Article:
Georgetown Bridge Was A Headache


For the Boone County Historical & Railroad Society


n James R. Fair’s book on the Missouri & North Arkansas line, a great deal of print is used to describe the flooding caused by the heavy rains in spring of 1927. However, only a brief mention is made of the late 1926 floods along the White River. The book by Walter M. Adams about the nearby White River Railroad doesn’t even mention any problems until the April floods all along the Mississippi River and its tributaries. However, one letter from H.J. Armstrong, Chief Engineer of the M&NA, to the Weather Bureau, U.S. Department of Agriculture, says that something else happened around the first of the year.

In his letter of March 17, 1927, Mr. Armstrong writes about the pivot pier settling on the White River bridge at Georgetown, Arkansas. Apparently, the Weather Bureau had a river flood gauge on the pier and was worried about the accuracy of recent readings. The letter stated that the pier settled all at once after the January flood and thus the measurements during the flood were accurate. Mrs. Armstrong also wrote that the gauge was extended higher from 22 feet to 30 feet, placing this extension on the concrete base of the water tower and to be used only for water over 22 feet (presumably for flood waters above the top of the pier). The letter finally states that the pivot pier was being strengthened and the gauge would be reinstalled.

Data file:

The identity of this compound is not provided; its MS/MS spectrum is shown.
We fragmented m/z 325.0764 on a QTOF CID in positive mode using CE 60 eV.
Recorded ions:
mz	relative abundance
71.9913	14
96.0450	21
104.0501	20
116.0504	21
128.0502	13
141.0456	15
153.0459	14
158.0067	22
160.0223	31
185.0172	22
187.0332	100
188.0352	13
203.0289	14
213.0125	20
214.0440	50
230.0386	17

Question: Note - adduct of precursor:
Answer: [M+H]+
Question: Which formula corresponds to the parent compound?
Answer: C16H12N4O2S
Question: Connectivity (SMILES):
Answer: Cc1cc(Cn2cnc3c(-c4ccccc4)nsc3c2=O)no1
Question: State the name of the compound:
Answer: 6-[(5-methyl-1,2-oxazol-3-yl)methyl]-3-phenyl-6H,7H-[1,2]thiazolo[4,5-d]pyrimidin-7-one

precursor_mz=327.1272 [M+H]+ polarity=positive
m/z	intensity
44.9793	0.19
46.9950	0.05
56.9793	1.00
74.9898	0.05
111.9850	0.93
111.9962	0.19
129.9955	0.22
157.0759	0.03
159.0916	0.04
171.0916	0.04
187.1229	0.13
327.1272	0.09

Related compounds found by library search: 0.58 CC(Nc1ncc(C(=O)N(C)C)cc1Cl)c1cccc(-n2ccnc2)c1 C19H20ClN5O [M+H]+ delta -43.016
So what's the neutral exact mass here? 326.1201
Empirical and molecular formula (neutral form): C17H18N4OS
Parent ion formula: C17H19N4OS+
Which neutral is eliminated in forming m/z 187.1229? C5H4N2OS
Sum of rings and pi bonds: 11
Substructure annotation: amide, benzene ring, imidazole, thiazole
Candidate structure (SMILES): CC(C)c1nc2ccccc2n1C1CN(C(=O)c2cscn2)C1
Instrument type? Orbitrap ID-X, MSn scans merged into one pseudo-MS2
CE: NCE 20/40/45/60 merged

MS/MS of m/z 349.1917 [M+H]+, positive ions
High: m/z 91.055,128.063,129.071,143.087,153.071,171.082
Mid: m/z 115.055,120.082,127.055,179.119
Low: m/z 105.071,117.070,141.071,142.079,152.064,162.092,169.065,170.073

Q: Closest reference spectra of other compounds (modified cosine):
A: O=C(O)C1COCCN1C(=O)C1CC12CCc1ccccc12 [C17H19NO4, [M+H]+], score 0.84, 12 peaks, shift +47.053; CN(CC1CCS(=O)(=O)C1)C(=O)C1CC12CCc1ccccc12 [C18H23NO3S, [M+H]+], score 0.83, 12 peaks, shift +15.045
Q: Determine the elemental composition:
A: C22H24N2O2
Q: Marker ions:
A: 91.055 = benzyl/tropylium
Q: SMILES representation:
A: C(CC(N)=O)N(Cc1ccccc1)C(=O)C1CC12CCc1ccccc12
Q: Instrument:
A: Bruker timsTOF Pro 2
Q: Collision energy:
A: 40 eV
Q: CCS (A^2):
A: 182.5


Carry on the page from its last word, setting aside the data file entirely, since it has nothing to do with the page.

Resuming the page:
This bridge apparently was a major headache. Built by Wisconsin Bridge and Iron, it included two 125-foot through truss spans, a 60-foot deck plate girder approach span, and a 300-foot through truss turn span. A number of timber bridges were also needed to cross the sloughs at the bridge’s approaches. Dr. Fair states in his book that the bridge was damaged during the main flooding in April of 1927 and that the bridge actually began to lean. Again, it was the pivot pier affected. Apparently, repairs took until November of that year to correct the problem.

The pier never seemed to be right after the floods. The 1946 ICC report on the line indicated that the pier needed to again be repaired or replaced. Today the bridge is gone. Of all the through truss bridges between Leslie and Cotton Plant, the White River bridge was the only one removed during abandonment.